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Car prices are set to increase as firms will be hit with a 10 percent import tariff on their models which will drive up costs. It means family models such as the Ford Fiesta could increase by just over £1,000 in value while more lucrative models could see shaper rises up to £1,500.
The increase will be even more destructive for premium models with costs set to soar.
A brand new BMW X5 SUV model could increase in value by over £3,700 if a 6.3 percent increase is applied.
Analysis by Which? has revealed that overall costs would rise by around £1,800 on average but this will vary between models.
Costs are only set to increase by over six percent instead of the full 10 percent due to how the tariffs are applied
Import tariffs are levied on the custom price of a vehicle at the time of import rather than the final price of the sale which could end up being much higher.
Speaking to Express.co.uk, Harry Rose, Editor of Which? Magazine, said: “With a no-deal Brexit looming and the threat of price hikes of between £1,500 and the best part of £4,000, we’ve found car buyers could be in for a nasty shock after December 31st.
“Even if a deal is reached, this doesn’t necessarily mean prices won’t rise, so if you are in the market for a new car make sure you complete the purchase soon if you want to minimise what you pay.”
American based Ford has confirmed it will price-protect car orders placed before the UK leaves the transition period.
However, in a no-deal scenario, they have confirmed that prices for Ford’s most popular cars would rise by “between £1,000 and £2,000”.
The company has revealed it would provide more details “if or when the situation dictates” to keep customers fully updated.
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Vauxhall, Peugeot, Citroen and DS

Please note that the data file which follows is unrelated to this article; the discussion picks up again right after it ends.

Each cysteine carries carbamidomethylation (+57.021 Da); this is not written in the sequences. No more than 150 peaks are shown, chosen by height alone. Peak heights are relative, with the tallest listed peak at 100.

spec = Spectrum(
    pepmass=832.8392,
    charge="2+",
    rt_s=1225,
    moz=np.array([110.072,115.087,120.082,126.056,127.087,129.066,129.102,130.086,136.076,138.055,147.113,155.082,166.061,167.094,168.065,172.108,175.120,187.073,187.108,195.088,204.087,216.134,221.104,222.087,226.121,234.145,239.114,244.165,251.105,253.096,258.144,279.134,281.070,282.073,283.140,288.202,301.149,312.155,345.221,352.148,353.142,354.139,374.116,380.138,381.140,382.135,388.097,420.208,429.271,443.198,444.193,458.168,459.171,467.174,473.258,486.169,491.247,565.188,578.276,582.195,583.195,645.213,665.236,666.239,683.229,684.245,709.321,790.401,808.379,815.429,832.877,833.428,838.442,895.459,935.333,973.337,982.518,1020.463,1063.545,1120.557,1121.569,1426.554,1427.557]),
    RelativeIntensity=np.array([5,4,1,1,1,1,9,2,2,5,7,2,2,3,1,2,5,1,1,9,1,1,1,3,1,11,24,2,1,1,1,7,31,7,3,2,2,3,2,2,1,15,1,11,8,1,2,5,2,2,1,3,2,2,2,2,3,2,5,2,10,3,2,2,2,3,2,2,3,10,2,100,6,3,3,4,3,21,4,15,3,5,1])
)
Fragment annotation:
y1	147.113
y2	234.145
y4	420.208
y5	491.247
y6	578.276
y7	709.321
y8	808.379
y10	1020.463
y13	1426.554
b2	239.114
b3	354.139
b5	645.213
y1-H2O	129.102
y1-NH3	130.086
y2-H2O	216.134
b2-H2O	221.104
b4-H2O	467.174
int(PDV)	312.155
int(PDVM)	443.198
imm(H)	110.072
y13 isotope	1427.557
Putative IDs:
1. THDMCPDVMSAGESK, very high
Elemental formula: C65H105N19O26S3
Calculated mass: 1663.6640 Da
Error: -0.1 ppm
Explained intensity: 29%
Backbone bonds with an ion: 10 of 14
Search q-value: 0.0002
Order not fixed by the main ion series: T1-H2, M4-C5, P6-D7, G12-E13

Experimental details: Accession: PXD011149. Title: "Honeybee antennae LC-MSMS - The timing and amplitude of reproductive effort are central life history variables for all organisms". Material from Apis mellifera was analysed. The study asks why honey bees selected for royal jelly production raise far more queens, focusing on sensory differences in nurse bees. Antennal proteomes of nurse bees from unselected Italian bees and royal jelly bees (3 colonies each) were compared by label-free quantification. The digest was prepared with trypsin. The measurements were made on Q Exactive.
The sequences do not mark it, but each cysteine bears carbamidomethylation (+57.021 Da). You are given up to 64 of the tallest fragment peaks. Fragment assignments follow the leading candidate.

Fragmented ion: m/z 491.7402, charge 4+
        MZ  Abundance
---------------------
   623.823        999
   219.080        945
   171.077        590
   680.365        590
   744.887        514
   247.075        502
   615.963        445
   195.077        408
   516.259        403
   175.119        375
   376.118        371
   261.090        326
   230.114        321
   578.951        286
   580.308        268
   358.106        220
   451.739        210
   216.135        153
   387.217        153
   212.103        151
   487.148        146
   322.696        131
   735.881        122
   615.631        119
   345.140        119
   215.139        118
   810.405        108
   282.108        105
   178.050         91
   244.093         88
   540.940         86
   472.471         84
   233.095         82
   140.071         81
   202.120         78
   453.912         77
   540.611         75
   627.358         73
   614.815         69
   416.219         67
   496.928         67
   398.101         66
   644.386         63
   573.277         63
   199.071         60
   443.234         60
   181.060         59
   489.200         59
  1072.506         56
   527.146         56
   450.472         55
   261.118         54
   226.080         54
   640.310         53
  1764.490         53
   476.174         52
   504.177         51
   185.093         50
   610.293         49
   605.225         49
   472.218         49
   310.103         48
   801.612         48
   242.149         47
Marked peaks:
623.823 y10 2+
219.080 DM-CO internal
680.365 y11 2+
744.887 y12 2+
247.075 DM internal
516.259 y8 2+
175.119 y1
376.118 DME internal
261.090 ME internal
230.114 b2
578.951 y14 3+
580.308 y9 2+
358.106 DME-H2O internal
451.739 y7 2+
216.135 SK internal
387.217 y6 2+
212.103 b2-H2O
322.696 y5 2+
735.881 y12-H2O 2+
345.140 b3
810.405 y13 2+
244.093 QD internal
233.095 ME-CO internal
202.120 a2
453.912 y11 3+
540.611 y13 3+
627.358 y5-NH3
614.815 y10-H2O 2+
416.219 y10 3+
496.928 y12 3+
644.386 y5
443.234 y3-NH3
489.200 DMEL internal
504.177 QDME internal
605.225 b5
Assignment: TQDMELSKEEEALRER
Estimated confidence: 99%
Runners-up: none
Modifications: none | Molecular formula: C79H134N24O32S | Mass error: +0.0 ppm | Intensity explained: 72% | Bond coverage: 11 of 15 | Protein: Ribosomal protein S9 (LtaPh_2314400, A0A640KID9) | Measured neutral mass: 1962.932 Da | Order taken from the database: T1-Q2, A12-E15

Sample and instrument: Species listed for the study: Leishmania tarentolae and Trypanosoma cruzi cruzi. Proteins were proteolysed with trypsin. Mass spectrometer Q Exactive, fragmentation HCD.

The four firms have confirmed that any additional duty “will be passed on to customers” in a major blow to prospective buyers.
They reveal that cars already based in the UK will be “price-protected” but models still abroad will be subjected to extra charges.
Unlike many other firms, Honda has revealed to Which? that the firm “are not immediately putting up prices after Brexit”.
Instead, the Japanese Firm has promised to “periodically review prices in liner with the marketplace”.
As Honda is based outside the EU they already pay 10 percent tariffs on models coming into the UK.
However, a new UK trade deal signed with the nation will mean that car manufacturers would benefit from reduced tariffs on some parts.
Audi, Seat, Skoda and Volkswagen
Volkswagen’s four car brands have confirmed they “may need to adjust prices” and will “continue to monitor” any changes.
The models are mostly imported from the continent and the firm are focused to ensure “continuity of operations” if there are delivery delays and border distraction come the new year.
Both Toyota and Lexus have confirmed they will apply price-protection to all customers who have ordered vehicles prior to a no-deal outcome.
Toyota models are popular in the UK with the Yaris model the 10th best selling vehicle in the UK.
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